Smarter Decisions,
Better Care

UpToDate synthesizes the most recent medical information into evidence-based practical recommendations clinicians trust to make the right point-of-care decisions.

  • Rigorous editorial process: Evidence-based treatment recommendations
  • World-Renowned physician authors: over 5,100 physician authors and editors around the globe
  • Innovative technology: integrates into the workflow; access from EMRs

Choose from the list below to learn more about subscriptions for a:


Subscribers log in here


Role of echocardiography in acute myocardial infarction

Topic Outline

GRAPHICS

INTRODUCTION

The echocardiogram is a standard tool in the management of patients with acute myocardial infarction (MI). The role of echocardiography in establishing the diagnosis, location, and extent of MI, in diagnosing mechanical complications of infarction, and in providing prognostic information that is important for risk stratification will be reviewed. The use of transthoracic echocardiography for the evaluation of chest pain in the emergency department is discussed separately. (See "Transthoracic echocardiography for the evaluation of chest pain in the emergency department".)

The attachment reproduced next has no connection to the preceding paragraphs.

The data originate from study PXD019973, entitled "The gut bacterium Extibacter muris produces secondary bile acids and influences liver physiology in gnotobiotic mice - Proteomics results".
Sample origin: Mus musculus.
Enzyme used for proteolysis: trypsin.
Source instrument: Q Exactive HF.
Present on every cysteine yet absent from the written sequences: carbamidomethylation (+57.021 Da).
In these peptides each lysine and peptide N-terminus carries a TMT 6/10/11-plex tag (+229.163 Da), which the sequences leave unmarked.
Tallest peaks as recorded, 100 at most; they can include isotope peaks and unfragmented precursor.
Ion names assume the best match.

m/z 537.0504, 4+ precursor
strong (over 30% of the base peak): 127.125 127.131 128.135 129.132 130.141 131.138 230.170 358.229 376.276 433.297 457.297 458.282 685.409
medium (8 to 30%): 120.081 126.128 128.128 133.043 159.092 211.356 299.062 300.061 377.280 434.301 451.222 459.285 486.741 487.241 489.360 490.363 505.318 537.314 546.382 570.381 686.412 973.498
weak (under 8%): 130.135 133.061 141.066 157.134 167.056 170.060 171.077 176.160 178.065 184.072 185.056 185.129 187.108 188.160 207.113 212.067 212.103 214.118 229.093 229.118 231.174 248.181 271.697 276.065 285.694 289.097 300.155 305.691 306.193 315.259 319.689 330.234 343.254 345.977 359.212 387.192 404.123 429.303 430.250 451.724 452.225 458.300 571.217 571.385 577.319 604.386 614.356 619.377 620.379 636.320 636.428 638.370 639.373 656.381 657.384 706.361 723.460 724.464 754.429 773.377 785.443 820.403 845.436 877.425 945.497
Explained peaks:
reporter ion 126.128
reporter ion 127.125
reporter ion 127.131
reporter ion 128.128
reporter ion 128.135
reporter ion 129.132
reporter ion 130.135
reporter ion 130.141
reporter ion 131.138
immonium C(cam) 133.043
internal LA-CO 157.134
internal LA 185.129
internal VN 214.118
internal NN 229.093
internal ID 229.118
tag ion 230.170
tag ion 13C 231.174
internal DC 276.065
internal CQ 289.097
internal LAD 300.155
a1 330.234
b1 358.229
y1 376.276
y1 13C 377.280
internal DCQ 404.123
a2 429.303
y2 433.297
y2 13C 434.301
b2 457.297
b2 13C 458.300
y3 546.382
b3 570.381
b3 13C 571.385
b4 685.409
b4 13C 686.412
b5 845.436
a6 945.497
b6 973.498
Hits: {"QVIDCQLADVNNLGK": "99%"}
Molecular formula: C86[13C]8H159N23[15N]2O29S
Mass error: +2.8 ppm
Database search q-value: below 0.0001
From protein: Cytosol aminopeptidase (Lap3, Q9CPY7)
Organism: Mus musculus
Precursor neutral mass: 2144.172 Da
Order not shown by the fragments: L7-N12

DIAGNOSIS OF MI

The diagnosis of an acute myocardial infarction (MI) is typically based upon the history, electrocardiogram, and cardiac enzymes, particularly serum troponins and creatine kinase MB fraction (CK-MB). (See "Criteria for the diagnosis of acute myocardial infarction".) Although not routinely performed for diagnosis, echocardiography is an accurate, noninvasive test that is able to detect evidence of myocardial ischemia or necrosis.

A 2003 task force update of the 1997 American College of Cardiology, the American Heart Association, and the American Society of Echocardiography (ACC/AHA/ASE) guidelines for echocardiography recommended the use of echocardiography in the diagnosis of suspected acute ischemia or infarction not evident by standard means, but did not recommend echocardiography when the diagnosis was already apparent [1]. Similarly, the 2011 appropriate use criteria for echocardiography classified use of echocardiography in the diagnosis of suspected MI as appropriate [2].

Severe ischemia produces regional wall motion abnormalities (RWMAs) that can be visualized echocardiographically within seconds of coronary artery occlusion (12±5 and 19±8 seconds in two series of patients evaluated during transient coronary occlusions induced by angioplasty) [3,4]. These changes occur prior to the onset of electrocardiographic changes or the development of symptoms (figure 1) [5]. The RWMAs reflect a localized decrease in the amplitude and rate of myocardial excursion, as well as a blunted degree of myocardial thickening and local remodelling.